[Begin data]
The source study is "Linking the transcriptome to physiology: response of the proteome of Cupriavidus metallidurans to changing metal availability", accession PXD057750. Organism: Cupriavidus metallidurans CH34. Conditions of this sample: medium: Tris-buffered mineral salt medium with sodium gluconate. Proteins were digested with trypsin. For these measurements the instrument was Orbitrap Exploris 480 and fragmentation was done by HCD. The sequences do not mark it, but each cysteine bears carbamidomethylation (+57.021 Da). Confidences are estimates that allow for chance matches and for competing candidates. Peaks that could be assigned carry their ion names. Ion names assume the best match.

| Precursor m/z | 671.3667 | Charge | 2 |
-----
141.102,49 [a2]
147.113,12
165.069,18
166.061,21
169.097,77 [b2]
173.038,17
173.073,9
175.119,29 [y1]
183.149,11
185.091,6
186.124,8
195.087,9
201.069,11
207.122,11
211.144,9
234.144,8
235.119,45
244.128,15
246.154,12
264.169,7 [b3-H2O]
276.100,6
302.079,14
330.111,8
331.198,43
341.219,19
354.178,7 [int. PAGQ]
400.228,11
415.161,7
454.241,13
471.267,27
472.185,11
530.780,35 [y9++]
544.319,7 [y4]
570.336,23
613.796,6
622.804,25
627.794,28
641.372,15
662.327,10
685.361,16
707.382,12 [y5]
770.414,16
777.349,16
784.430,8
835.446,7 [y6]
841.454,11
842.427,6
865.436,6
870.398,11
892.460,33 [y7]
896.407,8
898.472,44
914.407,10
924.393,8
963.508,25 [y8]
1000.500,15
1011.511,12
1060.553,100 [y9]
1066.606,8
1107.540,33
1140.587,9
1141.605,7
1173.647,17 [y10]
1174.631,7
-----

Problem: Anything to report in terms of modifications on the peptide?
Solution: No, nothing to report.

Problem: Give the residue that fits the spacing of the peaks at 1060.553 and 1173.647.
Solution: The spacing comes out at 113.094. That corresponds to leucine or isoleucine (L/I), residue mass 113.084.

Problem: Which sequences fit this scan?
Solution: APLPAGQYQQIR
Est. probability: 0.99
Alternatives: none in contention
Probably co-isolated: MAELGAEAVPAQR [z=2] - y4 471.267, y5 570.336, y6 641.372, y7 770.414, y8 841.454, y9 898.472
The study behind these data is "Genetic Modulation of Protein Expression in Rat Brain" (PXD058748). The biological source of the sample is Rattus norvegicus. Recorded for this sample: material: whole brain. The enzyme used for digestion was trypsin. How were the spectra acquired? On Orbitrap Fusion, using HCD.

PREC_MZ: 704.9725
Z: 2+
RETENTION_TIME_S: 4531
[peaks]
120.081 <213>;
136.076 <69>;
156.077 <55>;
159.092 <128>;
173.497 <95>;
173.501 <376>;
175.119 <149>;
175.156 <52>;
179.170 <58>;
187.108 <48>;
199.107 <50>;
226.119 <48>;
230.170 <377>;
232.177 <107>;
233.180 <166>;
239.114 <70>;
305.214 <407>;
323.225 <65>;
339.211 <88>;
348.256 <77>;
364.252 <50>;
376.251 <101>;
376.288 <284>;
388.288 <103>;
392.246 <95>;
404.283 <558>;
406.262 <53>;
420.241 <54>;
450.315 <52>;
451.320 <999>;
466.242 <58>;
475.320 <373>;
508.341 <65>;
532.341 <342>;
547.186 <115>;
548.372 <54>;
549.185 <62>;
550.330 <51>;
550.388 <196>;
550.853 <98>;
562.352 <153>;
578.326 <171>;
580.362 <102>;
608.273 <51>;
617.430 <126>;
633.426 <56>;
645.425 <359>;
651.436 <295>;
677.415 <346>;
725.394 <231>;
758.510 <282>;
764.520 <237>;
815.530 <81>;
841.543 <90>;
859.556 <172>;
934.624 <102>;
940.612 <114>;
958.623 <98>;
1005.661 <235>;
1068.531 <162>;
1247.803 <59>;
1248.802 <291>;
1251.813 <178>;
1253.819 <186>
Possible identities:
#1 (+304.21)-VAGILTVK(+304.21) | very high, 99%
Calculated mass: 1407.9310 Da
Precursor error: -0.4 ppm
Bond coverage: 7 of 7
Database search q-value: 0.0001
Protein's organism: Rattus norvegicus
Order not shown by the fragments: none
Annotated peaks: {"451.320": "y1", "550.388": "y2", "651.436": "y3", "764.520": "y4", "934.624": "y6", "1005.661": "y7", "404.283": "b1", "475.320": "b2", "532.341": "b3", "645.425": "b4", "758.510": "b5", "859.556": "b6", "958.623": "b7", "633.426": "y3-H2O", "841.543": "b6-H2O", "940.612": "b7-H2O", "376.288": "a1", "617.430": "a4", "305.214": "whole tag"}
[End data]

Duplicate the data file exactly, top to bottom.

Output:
The source study is "Linking the transcriptome to physiology: response of the proteome of Cupriavidus metallidurans to changing metal availability", accession PXD057750. Organism: Cupriavidus metallidurans CH34. Conditions of this sample: medium: Tris-buffered mineral salt medium with sodium gluconate. Proteins were digested with trypsin. For these measurements the instrument was Orbitrap Exploris 480 and fragmentation was done by HCD. The sequences do not mark it, but each cysteine bears carbamidomethylation (+57.021 Da). Confidences are estimates that allow for chance matches and for competing candidates. Peaks that could be assigned carry their ion names. Ion names assume the best match.

| Precursor m/z | 671.3667 | Charge | 2 |
-----
141.102,49 [a2]
147.113,12
165.069,18
166.061,21
169.097,77 [b2]
173.038,17
173.073,9
175.119,29 [y1]
183.149,11
185.091,6
186.124,8
195.087,9
201.069,11
207.122,11
211.144,9
234.144,8
235.119,45
244.128,15
246.154,12
264.169,7 [b3-H2O]
276.100,6
302.079,14
330.111,8
331.198,43
341.219,19
354.178,7 [int. PAGQ]
400.228,11
415.161,7
454.241,13
471.267,27
472.185,11
530.780,35 [y9++]
544.319,7 [y4]
570.336,23
613.796,6
622.804,25
627.794,28
641.372,15
662.327,10
685.361,16
707.382,12 [y5]
770.414,16
777.349,16
784.430,8
835.446,7 [y6]
841.454,11
842.427,6
865.436,6
870.398,11
892.460,33 [y7]
896.407,8
898.472,44
914.407,10
924.393,8
963.508,25 [y8]
1000.500,15
1011.511,12
1060.553,100 [y9]
1066.606,8
1107.540,33
1140.587,9
1141.605,7
1173.647,17 [y10]
1174.631,7
-----

Problem: Anything to report in terms of modifications on the peptide?
Solution: No, nothing to report.

Problem: Give the residue that fits the spacing of the peaks at 1060.553 and 1173.647.
Solution: The spacing comes out at 113.094. That corresponds to leucine or isoleucine (L/I), residue mass 113.084.

Problem: Which sequences fit this scan?
Solution: APLPAGQYQQIR
Est. probability: 0.99
Alternatives: none in contention
Probably co-isolated: MAELGAEAVPAQR [z=2] - y4 471.267, y5 570.336, y6 641.372, y7 770.414, y8 841.454, y9 898.472
The study behind these data is "Genetic Modulation of Protein Expression in Rat Brain" (PXD058748). The biological source of the sample is Rattus norvegicus. Recorded for this sample: material: whole brain. The enzyme used for digestion was trypsin. How were the spectra acquired? On Orbitrap Fusion, using HCD.

PREC_MZ: 704.9725
Z: 2+
RETENTION_TIME_S: 4531
[peaks]
120.081 <213>;
136.076 <69>;
156.077 <55>;
159.092 <128>;
173.497 <95>;
173.501 <376>;
175.119 <149>;
175.156 <52>;
179.170 <58>;
187.108 <48>;
199.107 <50>;
226.119 <48>;
230.170 <377>;
232.177 <107>;
233.180 <166>;
239.114 <70>;
305.214 <407>;
323.225 <65>;
339.211 <88>;
348.256 <77>;
364.252 <50>;
376.251 <101>;
376.288 <284>;
388.288 <103>;
392.246 <95>;
404.283 <558>;
406.262 <53>;
420.241 <54>;
450.315 <52>;
451.320 <999>;
466.242 <58>;
475.320 <373>;
508.341 <65>;
532.341 <342>;
547.186 <115>;
548.372 <54>;
549.185 <62>;
550.330 <51>;
550.388 <196>;
550.853 <98>;
562.352 <153>;
578.326 <171>;
580.362 <102>;
608.273 <51>;
617.430 <126>;
633.426 <56>;
645.425 <359>;
651.436 <295>;
677.415 <346>;
725.394 <231>;
758.510 <282>;
764.520 <237>;
815.530 <81>;
841.543 <90>;
859.556 <172>;
934.624 <102>;
940.612 <114>;
958.623 <98>;
1005.661 <235>;
1068.531 <162>;
1247.803 <59>;
1248.802 <291>;
1251.813 <178>;
1253.819 <186>
Possible identities:
#1 (+304.21)-VAGILTVK(+304.21) | very high, 99%
Calculated mass: 1407.9310 Da
Precursor error: -0.4 ppm
Bond coverage: 7 of 7
Database search q-value: 0.0001
Protein's organism: Rattus norvegicus
Order not shown by the fragments: none
Annotated peaks: {"451.320": "y1", "550.388": "y2", "651.436": "y3", "764.520": "y4", "934.624": "y6", "1005.661": "y7", "404.283": "b1", "475.320": "b2", "532.341": "b3", "645.425": "b4", "758.510": "b5", "859.556": "b6", "958.623": "b7", "633.426": "y3-H2O", "841.543": "b6-H2O", "940.612": "b7-H2O", "376.288": "a1", "617.430": "a4", "305.214": "whole tag"}